Richard's insightful treatment of the romantics as pro-classics is based on their adherence to the Platonic evaluation of intuition over reason and experience. While the romantics rejected a rigid adherence to classical laws, they embraced the "classical spirit" as manifested in the Greeks' and Romans' closeness to nature and nonconformity (p. 125). In this connection his discussion of Emerson and the classics is particularly copious. He sees the Transcendentalists as valuing classical mythology for its passion and mysticism while the American founders revered the more rational elements of classical literature such as history and political theory. Richard cites many fascinating and important connections between the romantics and the classics. For instance, both Washington Irving's Rip Van Winkle and Homer's Odysseus are absent from their homes for twenty years. Each returns to a dog outside his home. Herman Melville bases his Ahab in Moby Dick partially on Prometheus. Just as Prometheus defies Zeus, so Ahab defies God. Richard discusses the use of many Latin and Greek poets in Poe's famous "The Raven" as well as Poe's ode "To Helen". Richard's treatment of romanticism is a treasure trove for the student of American literature seeking to fathom its debt to the Greeks and Romans.
Richard treats thoroughly the love-hate relationship between Christianity and the classics that had existed since the beginning of Christianity and continued in antebellum America. Charles Sumner, an educator and scholar who cherished the classics, critiqued in detail the faults in Greco-Roman ethics as did others. Richard's quotations from these critics add to the vividness of the account. For instance, he quotes Thomas Grimke as asking: "As for their morals, who would be willing to have a son or brother like. . .the mean and treacherous Aeneas, the hero of the Aeneid, if indeed it has a hero?" (p. 165). Emerson, Hawthorne, Horace Mann, and Elizabeth Peabody are cited as defenders of classical morality.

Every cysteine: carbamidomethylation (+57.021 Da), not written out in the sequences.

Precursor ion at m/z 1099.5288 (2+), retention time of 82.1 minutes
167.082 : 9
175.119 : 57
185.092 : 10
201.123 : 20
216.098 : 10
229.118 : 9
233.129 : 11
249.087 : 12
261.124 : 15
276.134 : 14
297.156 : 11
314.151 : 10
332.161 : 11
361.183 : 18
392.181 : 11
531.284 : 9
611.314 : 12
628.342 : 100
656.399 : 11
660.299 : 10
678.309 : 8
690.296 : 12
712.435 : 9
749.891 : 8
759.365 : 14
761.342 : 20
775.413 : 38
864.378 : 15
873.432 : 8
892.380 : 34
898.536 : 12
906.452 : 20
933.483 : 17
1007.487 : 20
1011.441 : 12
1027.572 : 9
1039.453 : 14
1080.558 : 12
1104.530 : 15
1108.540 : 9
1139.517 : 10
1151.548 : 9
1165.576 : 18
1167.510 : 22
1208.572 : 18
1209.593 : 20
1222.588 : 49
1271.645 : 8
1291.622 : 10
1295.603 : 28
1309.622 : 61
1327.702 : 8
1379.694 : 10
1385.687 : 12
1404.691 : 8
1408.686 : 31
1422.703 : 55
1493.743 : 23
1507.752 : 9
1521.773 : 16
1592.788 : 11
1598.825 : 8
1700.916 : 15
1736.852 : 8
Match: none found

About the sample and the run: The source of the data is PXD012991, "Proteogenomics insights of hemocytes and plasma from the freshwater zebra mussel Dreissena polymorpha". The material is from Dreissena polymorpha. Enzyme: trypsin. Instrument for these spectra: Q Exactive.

Richard points out that just as antebellum southerners used the Bible in defense of slavery they appealed to the classics as well. Advocates of slavery viewed Athens as an ideal society in which the labor of slaves made political equality among the citizens possible. If Athens was the social model of most southern advocates of slavery, Aristotle was their favored spokesman. Most abolitionists responded that slavery was Athens' greatest flaw. The emotional hold of the classics remained, despite the antebellum debate on slavery. Mark Twain, an antislavery southerner, considered Greco-Roman slavery a painful embarrassment to be ignored, much as an adoring son of an alcoholic father might wish to dismiss his father's bouts of drunkenness as an aberration (p. 202).
I think that Richard's book has many strengths. There are no real weaknesses, though one might occasionally want a more precise definition or description of some of the terminology, e.g., classical pastoralism or Transcendentalism. Also one might want to know how Richard reached the conclusions that he did in discussing modern times. I hope that this engaging book will be widely read. It will help remedy what I perceive to be the widespread ignorance of the role and importance of the classical heritage in America.